Around the world there is National Carnation Day, which is celebrated on January 29 every year. This day, people honor the beautiful carnation and dedicate it to William McKinley, the 25th president of the United States.
Carnations have been the state emblem of Ohio since 1904 in honor of President William McKinley (an Ohio native). When he was alive, he loved to wear this flower on his chest.
Early in his political career, William McKinley's rival and close friend Dr. Levi L. Lamborn gave him a red carnation, the flower that Dr. and amateur gardener Levi L. Lamborn named the carnation "Lamborn Red", to wear during a debate. McKinley went on to win that debate and then the 1887 congressional election (he served in the Ohio House of Representatives for 14 years), and he considers this red carnation his lucky charm. He began wearing one in all election cycles, including both his ruler's victories and his 1896 presidential campaign. After his first presidential victory, McKinley began wearing a single carnation in his lapel at all times. He even kept a bouquet of flowers on the table in the Oval Office and would give them to visitors.
People also know McKinley as a generous person, he will always give flowers from his lapel to everyone he meets, though he will replace another flower as quickly as possible out of him faith. He was born on January 29, 1843. And later January 29 was taken as the anniversary of the carnation day. In 1901, a few months after his second term began, he was in Buffalo, New York for the Pan-American Exposition. While greeting the public, a 12 year old girl named Myrtle Ledger was stopped and greeted by him. Years later, Myrtle recalled that President McKinley had said, I must give this flower to another little flower, and then he gave her a lucky carnation. Just seconds later, President William McKinley was shot by an assassin's bullet and later died.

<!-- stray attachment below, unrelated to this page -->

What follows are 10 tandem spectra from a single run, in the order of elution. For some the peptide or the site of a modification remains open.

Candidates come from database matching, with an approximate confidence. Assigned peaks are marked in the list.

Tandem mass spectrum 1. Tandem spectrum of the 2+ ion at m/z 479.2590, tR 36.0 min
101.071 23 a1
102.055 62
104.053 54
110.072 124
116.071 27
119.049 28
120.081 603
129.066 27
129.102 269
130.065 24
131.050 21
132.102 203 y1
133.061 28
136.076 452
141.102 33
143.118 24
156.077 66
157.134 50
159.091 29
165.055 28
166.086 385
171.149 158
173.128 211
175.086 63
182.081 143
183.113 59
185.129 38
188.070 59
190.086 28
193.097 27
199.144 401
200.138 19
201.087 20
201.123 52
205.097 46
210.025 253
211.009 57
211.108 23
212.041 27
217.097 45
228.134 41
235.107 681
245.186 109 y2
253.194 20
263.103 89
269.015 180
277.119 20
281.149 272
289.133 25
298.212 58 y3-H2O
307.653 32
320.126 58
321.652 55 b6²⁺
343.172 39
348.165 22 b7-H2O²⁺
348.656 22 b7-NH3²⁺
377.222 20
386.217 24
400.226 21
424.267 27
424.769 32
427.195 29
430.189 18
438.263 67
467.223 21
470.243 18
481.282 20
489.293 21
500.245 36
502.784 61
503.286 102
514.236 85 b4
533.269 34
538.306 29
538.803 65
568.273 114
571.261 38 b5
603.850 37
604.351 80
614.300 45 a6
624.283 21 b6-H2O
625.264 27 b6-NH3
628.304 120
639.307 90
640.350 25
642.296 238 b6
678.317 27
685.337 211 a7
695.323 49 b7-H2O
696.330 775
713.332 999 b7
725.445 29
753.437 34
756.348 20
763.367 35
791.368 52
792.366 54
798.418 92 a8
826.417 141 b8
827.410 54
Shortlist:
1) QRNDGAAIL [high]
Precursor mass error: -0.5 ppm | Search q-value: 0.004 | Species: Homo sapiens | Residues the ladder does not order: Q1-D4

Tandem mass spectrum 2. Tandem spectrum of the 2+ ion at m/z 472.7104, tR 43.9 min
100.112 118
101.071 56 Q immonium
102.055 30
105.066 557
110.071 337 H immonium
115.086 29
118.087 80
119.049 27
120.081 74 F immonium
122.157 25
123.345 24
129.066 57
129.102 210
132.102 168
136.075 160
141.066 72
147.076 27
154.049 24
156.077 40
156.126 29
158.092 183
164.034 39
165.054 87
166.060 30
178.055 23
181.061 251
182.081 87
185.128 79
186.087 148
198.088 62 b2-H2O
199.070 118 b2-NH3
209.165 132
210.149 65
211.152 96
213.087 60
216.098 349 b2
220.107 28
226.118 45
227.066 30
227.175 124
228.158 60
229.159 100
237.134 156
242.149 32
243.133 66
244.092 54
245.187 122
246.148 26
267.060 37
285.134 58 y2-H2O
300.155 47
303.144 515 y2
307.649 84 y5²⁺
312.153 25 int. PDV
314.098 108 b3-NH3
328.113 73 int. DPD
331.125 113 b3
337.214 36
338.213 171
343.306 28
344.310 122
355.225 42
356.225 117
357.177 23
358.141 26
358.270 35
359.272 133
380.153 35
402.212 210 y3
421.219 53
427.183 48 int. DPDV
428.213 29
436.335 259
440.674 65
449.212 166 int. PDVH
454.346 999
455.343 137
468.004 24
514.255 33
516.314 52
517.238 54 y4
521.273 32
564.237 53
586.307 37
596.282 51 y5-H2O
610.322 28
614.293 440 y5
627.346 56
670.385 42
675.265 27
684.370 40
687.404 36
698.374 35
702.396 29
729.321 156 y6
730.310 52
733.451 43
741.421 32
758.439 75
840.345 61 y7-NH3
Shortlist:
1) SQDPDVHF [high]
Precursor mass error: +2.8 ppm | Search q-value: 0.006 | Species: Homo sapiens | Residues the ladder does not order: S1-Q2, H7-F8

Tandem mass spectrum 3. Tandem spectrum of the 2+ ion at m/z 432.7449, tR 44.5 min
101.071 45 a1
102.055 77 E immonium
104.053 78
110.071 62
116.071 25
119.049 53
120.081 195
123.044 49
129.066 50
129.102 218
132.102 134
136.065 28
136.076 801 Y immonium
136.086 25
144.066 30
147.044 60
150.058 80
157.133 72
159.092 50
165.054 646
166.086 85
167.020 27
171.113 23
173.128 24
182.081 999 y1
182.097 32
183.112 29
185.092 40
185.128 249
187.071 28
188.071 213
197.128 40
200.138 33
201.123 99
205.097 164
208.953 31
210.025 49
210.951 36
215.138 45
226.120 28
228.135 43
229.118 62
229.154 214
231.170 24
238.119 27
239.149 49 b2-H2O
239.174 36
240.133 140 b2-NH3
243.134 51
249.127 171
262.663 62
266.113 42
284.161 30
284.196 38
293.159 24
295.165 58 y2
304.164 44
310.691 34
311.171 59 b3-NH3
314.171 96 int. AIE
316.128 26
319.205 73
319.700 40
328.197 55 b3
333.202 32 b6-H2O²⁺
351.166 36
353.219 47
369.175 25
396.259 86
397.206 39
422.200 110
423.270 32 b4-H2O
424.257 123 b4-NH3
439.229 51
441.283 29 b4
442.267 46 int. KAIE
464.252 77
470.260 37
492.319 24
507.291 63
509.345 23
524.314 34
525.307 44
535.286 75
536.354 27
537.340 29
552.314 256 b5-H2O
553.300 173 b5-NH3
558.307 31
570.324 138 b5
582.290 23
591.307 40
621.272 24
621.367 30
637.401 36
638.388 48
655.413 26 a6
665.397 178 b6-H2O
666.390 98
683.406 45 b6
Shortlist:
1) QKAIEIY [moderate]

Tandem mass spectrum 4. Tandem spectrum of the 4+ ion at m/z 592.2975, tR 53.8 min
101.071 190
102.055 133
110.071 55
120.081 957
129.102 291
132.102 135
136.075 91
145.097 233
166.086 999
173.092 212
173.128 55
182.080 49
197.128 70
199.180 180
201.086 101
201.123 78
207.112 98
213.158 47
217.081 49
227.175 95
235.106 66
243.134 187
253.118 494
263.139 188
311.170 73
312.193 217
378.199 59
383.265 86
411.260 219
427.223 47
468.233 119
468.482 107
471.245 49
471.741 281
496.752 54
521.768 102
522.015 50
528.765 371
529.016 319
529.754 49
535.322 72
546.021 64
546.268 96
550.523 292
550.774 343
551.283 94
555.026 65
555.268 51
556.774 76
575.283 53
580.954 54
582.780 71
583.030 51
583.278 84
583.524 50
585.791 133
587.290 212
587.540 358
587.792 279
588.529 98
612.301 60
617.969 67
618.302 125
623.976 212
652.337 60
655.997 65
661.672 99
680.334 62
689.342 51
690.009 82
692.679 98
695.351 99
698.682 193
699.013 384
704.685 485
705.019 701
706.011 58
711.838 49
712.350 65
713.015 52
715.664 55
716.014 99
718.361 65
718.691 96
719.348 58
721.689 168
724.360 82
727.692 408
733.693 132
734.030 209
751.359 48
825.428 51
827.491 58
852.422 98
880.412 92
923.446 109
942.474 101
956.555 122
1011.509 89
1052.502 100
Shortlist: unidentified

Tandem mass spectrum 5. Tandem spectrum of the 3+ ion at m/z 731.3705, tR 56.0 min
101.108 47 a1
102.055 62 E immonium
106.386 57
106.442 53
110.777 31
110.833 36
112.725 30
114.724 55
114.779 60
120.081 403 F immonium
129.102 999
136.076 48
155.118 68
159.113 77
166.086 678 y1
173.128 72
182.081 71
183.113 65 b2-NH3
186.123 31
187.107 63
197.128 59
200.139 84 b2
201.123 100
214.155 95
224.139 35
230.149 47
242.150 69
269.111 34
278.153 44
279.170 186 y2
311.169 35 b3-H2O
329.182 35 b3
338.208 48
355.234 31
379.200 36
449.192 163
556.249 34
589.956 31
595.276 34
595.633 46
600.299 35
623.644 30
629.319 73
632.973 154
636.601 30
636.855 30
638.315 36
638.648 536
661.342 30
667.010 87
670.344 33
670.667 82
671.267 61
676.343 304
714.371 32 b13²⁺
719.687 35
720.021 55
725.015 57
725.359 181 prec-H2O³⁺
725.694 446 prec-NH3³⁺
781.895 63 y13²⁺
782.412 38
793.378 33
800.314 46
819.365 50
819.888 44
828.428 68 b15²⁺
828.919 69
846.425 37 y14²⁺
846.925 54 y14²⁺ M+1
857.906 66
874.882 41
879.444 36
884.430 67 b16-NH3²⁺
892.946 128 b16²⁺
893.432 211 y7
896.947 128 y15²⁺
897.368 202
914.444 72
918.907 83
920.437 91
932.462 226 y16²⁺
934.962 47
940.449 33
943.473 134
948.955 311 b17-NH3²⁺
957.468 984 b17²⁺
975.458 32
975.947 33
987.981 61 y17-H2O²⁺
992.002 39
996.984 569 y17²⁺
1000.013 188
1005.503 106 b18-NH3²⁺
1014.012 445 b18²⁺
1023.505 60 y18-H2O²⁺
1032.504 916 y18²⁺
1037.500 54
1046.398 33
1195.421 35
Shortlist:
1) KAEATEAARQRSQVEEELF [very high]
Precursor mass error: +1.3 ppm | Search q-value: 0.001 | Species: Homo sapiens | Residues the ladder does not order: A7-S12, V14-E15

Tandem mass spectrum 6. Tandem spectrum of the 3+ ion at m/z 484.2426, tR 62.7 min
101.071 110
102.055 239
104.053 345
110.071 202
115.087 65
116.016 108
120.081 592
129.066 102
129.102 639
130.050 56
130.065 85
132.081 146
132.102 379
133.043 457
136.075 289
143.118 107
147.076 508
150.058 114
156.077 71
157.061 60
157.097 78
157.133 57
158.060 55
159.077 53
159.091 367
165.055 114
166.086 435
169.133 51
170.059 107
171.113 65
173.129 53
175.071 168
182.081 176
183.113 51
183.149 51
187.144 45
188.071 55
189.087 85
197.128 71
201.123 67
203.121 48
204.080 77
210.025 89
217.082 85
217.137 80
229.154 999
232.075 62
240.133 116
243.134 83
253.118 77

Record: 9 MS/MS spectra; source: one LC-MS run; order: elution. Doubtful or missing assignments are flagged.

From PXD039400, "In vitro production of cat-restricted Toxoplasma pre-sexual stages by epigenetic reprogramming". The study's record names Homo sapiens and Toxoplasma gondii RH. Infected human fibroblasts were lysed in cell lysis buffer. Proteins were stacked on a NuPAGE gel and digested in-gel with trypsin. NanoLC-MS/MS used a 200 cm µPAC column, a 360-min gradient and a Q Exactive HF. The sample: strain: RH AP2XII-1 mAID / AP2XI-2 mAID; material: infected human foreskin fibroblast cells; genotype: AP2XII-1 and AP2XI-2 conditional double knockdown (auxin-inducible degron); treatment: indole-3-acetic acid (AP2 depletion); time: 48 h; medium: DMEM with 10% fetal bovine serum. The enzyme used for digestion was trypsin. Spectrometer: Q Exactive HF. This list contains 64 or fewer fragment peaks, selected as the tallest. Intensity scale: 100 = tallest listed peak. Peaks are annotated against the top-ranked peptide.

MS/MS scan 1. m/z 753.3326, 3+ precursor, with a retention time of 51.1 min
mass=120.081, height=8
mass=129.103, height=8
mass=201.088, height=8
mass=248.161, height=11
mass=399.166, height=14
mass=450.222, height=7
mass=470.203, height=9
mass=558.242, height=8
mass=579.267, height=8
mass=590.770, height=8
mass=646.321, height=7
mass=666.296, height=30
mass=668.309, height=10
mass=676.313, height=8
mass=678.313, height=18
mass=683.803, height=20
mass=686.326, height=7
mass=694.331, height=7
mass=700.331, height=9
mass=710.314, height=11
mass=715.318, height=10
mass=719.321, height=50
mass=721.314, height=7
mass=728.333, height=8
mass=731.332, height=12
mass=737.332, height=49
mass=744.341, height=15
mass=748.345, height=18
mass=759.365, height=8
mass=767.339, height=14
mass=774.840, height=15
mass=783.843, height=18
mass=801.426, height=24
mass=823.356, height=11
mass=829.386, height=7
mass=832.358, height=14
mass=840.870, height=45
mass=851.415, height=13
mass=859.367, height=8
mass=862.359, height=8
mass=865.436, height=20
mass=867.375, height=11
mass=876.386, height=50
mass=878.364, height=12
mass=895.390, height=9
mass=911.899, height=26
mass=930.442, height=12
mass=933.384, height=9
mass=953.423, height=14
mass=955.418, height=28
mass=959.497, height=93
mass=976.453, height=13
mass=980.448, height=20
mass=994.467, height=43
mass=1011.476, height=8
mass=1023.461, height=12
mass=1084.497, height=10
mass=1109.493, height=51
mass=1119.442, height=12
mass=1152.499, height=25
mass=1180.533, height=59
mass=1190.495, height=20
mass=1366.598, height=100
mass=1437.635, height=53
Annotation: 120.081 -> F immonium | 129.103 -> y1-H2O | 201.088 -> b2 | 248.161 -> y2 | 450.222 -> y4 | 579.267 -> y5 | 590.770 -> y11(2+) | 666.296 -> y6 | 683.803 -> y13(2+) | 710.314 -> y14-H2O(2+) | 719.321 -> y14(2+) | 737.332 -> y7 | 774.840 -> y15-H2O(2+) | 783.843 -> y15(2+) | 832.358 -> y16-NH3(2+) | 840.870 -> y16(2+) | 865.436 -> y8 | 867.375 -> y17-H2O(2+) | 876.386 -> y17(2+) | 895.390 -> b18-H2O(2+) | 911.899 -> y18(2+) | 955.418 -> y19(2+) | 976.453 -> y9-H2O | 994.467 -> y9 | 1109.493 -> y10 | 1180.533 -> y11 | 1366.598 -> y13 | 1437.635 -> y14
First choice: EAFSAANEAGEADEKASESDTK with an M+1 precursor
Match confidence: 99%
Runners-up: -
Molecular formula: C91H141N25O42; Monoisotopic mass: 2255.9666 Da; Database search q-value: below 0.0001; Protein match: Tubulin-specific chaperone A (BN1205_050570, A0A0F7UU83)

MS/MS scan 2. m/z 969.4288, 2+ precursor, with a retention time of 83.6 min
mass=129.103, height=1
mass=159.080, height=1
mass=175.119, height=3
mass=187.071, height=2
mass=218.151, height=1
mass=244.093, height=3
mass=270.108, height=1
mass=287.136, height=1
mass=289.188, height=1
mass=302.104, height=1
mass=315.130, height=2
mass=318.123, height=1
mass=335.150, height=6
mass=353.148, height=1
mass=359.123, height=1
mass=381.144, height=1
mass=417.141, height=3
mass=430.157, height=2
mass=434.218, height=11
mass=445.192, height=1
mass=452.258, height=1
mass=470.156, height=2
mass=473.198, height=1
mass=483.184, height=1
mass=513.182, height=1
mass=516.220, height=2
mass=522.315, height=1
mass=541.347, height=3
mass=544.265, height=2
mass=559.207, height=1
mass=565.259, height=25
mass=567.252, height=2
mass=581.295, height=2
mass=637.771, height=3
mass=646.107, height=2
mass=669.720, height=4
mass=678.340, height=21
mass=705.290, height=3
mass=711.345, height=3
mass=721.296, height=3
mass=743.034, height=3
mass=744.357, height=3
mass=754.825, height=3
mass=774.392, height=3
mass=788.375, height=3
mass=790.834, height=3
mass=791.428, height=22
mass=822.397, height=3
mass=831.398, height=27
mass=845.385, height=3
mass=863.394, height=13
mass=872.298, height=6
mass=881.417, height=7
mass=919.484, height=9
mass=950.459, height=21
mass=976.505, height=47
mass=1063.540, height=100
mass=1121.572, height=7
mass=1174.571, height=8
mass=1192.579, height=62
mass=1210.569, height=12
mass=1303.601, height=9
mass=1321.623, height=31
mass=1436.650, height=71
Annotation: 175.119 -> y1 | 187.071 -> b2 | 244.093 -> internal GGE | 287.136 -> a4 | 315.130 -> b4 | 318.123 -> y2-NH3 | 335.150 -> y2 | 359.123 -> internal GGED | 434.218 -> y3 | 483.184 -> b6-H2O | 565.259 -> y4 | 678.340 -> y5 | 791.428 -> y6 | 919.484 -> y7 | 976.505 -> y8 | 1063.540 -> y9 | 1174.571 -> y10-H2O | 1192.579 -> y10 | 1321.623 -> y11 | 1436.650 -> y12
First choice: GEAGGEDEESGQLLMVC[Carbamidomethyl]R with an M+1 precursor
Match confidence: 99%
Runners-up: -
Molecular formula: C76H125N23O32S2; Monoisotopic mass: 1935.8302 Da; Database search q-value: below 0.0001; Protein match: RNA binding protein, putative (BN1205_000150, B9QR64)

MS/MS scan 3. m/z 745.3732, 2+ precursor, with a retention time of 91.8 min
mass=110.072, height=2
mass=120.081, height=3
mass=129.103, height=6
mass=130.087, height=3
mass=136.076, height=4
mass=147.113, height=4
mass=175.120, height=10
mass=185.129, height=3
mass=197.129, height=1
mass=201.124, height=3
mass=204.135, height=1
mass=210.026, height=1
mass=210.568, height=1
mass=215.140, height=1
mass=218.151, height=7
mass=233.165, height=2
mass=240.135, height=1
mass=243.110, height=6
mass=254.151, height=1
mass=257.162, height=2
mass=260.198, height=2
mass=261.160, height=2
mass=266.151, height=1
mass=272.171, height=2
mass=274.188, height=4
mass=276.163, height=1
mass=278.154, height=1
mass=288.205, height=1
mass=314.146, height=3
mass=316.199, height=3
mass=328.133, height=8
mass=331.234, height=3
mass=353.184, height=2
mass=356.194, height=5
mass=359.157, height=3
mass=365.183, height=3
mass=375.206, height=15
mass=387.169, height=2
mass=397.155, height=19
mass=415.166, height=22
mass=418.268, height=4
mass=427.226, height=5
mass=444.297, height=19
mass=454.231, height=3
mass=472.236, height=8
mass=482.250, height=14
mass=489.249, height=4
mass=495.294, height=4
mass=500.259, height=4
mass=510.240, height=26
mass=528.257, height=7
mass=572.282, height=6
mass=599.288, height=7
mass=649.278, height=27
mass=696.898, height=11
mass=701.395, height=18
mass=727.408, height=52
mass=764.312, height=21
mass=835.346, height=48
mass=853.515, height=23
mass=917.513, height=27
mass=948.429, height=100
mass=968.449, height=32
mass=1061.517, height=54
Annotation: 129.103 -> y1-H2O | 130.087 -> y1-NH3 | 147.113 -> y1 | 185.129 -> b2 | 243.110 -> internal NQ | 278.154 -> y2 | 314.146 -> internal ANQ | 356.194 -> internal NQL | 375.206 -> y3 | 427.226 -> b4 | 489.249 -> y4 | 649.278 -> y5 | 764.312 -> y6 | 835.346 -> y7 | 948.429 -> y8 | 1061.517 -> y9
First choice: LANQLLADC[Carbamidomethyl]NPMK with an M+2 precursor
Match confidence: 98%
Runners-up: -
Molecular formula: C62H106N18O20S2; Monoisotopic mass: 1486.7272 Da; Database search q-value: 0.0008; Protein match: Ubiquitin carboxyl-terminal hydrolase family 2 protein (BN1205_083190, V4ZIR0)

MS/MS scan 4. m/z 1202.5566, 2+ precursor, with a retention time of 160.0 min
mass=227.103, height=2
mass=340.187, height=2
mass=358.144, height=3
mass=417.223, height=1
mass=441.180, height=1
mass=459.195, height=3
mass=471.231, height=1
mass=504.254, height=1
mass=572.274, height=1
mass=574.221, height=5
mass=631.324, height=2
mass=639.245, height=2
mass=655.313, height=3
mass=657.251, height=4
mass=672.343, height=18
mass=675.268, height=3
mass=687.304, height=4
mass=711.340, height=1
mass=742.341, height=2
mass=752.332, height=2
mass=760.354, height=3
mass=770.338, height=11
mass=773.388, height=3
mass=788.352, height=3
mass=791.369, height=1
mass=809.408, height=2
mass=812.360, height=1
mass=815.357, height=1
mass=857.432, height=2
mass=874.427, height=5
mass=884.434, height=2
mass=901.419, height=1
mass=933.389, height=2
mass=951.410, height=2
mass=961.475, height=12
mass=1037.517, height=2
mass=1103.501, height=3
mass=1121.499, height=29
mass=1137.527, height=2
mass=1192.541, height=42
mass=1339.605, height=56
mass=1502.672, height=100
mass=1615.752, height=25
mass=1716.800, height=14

It wasn't until after President McKinley's death that the Ohio Congress passed a joint resolution on February 3, 1904, naming the scarlet carnation the official Ohio flower symbol. Fifty-five years later, on April 8, 1959, Alliance, Ohio "Carnation City” was named by the Ohio Legislature.
Another honor was bestowed on the pink carnation when it was officially chosen as the symbol of Mother's Day in 1907. Mothers all over the world loved to receive lovely bouquets of fragrant flowers on their special day. The carnation has also long been the representative of January. Therefore, if you want to give flowers to someone special born in January, a lovely bouquet of fresh carnations would be perfect!
Observing the National Carnation Day
On Carnation Day, if you ever visit Alliance, Ohio, look out for the fragrant scarlet carnation that has been Ohio's famous floral symbol for nearly a hundred years. You'll probably want to put one of your lapels in memory of President William McKinley.
Besides, carnation is also considered the flower of Mother. Prepare a bouquet of scarlet carnations for your Mother and a card thanking her for bringing you into this world. Use the hashtag #NationalCarnationDay to share your national carnation day.
ObservedNational Carnation Day has been observed annually on September 14th (1902 to 1903) | annually on January 29th.
Wednesday, January 29th, 2020
Friday, January 29th, 2021
Saturday, January 29th, 2022
Sunday, January 29th, 2023
Monday, January 29th, 2024